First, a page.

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Microsoft Bids Farewell to WordPad, its Legendary Word Processor
WordPad, the software present on every Microsoft operating system for the last thirty years, is saying goodbye…
WordPad is a basic word processing program included with Windows operating systems, allowing users to create, edit, and format text documents. WordPad was first introduced with Microsoft Windows 95 in August 1995 as a replacement for the older Windows Write, which came with previous versions of Windows.
But Microsoft has just announced that WordPad will soon cease to operate.
This will first be marked by the discontinuation of software updates and eventually its removal. Despite its limited features, this program has nevertheless left a mark on generations of users due to its handy and very affordable nature.
Microsoft has announced the conclusion of the famous word processing tool that has been present on Windows since 1995. 28 years after its launch, the tech giant formalized the news in a very straightforward statement:
“WordPad is no longer updated and will be removed in a future version of Windows. We recommend Microsoft Word for rich text documents like .doc and .rtf, and Windows Notepad for plain text documents like .txt.”
You have most likely used this tool before. It is especially useful for writing short texts or taking notes. Its free availability and ease of use are among its main selling points. These features contributed to its popularity over time, though it must be admitted that one quickly finds its capabilities limited.
For instance, WordPad does not integrate a spell checker and is not suitable for editing long reports. It is also somewhat challenging to write lengthy formats in this software. Most people who need word processing for professional purposes thus opt for the paid version of Microsoft Word or free alternative software like LibreOffice. It’s uncertain if the general public will deeply mourn its loss.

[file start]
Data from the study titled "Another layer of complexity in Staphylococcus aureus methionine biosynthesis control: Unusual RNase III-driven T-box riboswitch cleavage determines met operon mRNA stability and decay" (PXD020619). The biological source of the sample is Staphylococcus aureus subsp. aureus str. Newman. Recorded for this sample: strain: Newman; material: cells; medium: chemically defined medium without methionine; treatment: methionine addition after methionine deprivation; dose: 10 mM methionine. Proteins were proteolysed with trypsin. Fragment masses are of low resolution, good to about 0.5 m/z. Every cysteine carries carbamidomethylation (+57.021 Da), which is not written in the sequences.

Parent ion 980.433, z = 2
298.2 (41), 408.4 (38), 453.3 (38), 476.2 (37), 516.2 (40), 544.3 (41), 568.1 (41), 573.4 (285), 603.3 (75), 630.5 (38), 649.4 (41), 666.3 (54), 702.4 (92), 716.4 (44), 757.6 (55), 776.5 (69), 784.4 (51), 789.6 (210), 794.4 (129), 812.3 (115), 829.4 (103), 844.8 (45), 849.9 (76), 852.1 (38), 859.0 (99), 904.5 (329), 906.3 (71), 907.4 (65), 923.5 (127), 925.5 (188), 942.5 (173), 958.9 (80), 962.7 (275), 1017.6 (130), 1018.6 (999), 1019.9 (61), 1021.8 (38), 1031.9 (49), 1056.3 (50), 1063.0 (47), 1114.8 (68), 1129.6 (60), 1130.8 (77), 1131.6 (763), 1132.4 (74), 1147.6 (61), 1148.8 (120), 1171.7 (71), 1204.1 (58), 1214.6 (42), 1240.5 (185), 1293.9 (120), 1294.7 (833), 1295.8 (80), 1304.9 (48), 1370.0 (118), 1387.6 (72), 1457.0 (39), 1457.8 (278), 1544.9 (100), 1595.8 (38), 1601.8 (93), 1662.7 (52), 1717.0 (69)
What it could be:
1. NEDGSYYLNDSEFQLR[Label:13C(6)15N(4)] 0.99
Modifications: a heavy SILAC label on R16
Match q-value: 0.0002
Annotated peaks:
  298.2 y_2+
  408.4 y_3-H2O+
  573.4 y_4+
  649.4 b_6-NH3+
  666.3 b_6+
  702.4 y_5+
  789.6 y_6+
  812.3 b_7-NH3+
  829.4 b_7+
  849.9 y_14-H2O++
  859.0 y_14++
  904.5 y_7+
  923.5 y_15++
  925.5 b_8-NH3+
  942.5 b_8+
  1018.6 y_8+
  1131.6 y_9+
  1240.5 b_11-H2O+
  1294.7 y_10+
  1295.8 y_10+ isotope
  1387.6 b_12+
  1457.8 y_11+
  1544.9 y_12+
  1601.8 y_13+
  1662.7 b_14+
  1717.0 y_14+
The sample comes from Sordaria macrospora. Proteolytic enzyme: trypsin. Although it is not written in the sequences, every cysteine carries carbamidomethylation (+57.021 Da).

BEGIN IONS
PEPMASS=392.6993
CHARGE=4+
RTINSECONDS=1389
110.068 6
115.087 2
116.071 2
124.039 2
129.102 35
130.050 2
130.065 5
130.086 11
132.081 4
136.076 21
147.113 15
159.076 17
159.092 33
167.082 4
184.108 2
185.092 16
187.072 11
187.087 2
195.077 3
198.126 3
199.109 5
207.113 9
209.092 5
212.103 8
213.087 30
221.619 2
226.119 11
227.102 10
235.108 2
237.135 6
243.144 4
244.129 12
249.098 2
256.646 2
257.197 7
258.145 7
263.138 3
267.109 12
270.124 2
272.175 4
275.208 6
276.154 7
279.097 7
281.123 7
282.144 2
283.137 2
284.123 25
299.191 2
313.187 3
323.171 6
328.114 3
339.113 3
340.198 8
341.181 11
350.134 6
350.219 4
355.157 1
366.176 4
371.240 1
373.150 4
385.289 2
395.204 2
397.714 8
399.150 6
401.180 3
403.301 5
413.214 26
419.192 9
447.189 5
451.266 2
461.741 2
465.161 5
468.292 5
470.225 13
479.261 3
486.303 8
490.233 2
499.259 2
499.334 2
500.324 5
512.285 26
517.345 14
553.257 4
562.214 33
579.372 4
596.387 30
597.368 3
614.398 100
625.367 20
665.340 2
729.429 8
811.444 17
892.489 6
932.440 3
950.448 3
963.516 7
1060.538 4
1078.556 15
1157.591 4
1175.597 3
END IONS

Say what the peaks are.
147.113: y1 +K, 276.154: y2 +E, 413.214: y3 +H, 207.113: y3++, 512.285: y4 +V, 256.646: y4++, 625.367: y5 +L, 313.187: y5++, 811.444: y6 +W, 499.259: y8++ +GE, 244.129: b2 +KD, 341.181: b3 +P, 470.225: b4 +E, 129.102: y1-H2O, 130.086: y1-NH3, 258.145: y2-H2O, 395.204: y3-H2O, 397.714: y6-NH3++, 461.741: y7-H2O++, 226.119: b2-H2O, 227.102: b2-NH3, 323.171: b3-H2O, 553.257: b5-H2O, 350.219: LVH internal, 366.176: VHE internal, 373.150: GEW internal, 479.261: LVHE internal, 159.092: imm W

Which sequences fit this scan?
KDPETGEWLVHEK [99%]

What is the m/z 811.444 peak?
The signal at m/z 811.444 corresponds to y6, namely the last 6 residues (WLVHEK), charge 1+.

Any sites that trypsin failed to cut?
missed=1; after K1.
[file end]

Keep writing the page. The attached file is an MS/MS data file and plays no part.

Moreover, this isn’t the first time that the Redmond-based company has phased out iconic software from its operating system that has become outdated. We particularly recall the removal of MS Paint a few years ago, though it eventually made a comeback. This year, Microsoft also discontinued the voice assistant Cortana, which was infrequently used.
Many also remember the discontinuation of Internet Explorer (IE), notable due to the iconic nature of this browser that was a default installation on Windows (and which caused many issues for millions of users worldwide).
While this discontinuation didn’t greatly upset internet users, it did pose problems for some companies. Indeed, many businesses (especially in Japan) still relied on its technologies. Microsoft thus developed an “Internet Explorer mode” for its Edge browser, so these entities could continue using their IE-dependent tools.